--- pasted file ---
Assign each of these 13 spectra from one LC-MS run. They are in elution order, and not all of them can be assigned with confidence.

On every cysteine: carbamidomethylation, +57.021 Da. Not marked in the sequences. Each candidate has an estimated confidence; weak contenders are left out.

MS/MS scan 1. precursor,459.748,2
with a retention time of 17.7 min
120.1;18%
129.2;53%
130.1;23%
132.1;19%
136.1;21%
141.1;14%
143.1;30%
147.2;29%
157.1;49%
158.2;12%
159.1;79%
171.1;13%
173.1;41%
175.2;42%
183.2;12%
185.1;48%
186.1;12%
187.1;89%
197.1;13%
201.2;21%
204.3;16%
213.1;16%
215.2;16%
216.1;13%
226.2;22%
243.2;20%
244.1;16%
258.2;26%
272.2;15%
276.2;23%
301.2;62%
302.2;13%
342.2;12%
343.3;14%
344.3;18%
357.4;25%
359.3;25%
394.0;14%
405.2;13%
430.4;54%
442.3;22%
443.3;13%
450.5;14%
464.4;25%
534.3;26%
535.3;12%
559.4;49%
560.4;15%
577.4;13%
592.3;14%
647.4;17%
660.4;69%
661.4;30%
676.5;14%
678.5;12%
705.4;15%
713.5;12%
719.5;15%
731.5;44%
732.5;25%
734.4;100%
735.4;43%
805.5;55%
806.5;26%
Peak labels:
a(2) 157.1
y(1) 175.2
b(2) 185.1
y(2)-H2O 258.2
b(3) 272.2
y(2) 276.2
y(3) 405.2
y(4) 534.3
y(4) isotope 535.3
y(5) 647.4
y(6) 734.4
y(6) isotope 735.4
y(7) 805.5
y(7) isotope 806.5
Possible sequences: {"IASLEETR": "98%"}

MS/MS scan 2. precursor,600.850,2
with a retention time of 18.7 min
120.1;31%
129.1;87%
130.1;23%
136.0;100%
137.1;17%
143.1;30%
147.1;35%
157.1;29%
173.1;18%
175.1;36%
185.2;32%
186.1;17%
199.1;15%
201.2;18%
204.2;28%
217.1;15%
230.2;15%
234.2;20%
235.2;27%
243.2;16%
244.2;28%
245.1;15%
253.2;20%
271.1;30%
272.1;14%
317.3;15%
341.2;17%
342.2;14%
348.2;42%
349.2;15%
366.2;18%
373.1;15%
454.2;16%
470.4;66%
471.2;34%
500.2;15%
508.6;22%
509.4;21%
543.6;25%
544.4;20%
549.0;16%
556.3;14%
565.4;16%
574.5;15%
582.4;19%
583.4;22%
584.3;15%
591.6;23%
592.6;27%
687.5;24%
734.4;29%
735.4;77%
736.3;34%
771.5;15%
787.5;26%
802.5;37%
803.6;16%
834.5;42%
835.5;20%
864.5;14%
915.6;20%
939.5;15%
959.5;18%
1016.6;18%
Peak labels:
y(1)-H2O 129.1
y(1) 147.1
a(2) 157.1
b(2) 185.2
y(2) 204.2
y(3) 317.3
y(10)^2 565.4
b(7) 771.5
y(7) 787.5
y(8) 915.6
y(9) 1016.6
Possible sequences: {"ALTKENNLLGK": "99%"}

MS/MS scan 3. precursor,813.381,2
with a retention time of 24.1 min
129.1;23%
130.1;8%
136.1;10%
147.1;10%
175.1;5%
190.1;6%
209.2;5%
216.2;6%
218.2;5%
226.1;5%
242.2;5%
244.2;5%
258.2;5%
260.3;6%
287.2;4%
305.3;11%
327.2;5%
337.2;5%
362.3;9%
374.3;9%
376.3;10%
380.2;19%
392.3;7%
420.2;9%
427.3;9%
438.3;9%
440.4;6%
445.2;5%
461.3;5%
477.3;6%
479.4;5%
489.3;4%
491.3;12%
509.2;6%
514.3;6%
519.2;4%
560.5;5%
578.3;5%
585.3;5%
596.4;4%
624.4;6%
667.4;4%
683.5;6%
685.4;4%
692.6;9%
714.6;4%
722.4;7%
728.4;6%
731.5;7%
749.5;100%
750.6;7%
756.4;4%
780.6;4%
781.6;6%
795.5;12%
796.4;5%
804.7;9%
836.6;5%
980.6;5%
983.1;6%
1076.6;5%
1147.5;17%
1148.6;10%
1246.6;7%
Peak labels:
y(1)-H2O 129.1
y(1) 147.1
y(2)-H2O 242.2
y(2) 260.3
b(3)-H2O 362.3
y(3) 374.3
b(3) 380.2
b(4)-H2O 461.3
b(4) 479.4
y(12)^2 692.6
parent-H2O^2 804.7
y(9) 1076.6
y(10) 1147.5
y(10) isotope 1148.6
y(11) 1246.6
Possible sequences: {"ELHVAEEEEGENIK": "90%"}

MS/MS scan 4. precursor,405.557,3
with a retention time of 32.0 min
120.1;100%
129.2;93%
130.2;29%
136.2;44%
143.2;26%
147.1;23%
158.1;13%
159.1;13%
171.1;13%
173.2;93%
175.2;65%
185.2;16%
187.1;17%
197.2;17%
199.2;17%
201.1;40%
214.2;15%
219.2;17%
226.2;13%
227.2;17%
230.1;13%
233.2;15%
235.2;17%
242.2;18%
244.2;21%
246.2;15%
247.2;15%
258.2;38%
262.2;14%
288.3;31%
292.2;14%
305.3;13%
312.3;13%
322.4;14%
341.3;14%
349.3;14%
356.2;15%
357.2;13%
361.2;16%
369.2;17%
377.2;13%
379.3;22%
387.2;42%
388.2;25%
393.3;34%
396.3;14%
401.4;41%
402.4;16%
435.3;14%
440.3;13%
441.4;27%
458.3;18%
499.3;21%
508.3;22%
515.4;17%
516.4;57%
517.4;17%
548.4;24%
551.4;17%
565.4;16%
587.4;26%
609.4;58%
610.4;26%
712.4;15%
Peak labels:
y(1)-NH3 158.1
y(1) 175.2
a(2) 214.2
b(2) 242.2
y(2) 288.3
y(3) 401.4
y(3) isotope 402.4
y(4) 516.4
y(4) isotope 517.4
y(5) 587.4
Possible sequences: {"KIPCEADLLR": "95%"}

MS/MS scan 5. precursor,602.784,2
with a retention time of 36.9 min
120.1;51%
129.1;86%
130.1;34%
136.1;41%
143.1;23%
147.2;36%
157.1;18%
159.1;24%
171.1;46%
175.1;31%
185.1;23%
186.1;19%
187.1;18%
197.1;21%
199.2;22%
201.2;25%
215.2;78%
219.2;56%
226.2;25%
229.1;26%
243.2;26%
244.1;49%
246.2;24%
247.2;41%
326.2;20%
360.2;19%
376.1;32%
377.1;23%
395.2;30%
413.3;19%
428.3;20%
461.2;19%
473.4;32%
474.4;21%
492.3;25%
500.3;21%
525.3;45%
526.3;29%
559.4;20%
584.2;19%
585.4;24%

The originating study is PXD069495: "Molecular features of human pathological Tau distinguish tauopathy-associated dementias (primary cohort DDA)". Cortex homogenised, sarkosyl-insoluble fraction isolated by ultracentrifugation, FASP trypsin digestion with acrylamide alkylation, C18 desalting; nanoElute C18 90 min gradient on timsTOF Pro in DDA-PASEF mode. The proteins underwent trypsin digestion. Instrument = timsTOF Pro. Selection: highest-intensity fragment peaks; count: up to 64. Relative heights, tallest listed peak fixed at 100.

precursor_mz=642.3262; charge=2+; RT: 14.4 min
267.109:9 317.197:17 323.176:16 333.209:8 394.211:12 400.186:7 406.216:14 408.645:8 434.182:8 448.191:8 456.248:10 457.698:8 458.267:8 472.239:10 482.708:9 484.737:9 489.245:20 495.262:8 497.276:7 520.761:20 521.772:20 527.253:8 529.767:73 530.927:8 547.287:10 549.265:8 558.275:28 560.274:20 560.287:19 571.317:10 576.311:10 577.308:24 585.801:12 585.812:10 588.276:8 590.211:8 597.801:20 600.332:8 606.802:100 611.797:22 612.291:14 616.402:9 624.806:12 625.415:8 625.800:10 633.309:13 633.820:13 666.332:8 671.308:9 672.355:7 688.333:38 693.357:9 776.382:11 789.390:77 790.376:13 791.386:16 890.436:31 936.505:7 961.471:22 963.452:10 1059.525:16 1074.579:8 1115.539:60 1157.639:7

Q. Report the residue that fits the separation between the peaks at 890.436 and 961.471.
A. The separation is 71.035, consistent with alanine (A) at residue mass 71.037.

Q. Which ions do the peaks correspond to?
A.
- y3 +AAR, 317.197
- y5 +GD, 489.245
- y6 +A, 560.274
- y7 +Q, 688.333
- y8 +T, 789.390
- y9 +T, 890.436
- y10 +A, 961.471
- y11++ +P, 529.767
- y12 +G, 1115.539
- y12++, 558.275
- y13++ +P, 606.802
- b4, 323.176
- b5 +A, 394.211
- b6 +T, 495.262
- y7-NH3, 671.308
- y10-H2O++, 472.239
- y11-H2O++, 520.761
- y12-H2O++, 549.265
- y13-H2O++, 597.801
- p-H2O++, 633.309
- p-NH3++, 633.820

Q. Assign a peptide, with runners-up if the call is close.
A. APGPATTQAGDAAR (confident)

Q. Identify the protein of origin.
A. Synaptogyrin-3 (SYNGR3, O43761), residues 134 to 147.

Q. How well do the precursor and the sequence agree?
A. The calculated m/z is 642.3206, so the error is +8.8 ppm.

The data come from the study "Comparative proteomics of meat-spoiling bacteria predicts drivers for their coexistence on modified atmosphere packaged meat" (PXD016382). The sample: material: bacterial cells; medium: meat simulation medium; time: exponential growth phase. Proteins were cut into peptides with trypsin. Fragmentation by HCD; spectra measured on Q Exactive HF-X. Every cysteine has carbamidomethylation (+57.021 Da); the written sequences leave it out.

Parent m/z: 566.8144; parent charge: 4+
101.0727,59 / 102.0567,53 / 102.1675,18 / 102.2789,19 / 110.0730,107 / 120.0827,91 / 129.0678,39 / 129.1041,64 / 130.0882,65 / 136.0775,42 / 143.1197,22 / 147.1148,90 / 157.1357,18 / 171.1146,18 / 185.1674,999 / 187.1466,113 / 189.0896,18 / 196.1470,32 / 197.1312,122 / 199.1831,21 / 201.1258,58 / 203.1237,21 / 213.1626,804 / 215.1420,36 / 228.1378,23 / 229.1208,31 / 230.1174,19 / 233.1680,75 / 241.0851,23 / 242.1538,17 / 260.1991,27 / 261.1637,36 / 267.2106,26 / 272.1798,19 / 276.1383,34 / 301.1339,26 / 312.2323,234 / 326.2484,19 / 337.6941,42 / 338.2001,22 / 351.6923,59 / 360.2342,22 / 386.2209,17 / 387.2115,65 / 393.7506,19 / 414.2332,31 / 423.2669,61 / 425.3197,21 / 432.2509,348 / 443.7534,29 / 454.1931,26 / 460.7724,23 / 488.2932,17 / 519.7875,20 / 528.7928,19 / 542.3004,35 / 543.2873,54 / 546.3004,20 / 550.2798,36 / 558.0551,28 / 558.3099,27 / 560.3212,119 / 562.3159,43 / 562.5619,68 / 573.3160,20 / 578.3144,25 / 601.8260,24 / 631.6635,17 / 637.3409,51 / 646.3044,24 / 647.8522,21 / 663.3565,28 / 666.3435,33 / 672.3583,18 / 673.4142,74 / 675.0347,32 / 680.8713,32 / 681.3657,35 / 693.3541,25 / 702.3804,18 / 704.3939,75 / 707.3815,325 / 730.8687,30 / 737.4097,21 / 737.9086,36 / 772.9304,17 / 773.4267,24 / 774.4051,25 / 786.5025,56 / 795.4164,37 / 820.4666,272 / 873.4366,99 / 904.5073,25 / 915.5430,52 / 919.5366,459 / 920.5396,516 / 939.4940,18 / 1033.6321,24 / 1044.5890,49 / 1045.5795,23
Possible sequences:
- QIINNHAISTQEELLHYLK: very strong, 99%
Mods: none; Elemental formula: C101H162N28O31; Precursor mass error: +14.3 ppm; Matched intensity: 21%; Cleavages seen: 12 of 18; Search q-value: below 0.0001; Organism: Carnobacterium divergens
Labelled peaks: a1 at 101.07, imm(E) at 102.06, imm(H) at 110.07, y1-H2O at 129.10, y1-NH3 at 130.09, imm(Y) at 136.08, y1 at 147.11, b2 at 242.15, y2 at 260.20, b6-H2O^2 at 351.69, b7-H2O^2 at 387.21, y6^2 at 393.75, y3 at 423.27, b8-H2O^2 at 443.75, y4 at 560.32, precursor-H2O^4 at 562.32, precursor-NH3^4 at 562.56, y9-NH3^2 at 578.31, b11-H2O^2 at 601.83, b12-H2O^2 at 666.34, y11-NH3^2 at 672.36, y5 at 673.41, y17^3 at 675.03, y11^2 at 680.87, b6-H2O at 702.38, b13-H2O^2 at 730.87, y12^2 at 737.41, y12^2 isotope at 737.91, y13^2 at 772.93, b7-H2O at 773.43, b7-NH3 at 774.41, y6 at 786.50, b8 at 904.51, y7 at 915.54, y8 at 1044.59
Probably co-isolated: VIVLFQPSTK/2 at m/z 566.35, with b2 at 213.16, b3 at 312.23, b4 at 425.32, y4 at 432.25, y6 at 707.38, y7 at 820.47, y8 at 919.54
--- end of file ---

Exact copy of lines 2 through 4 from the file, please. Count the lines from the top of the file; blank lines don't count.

On every cysteine: carbamidomethylation, +57.021 Da. Not marked in the sequences. Each candidate has an estimated confidence; weak contenders are left out.

MS/MS scan 1. precursor,459.748,2
with a retention time of 17.7 min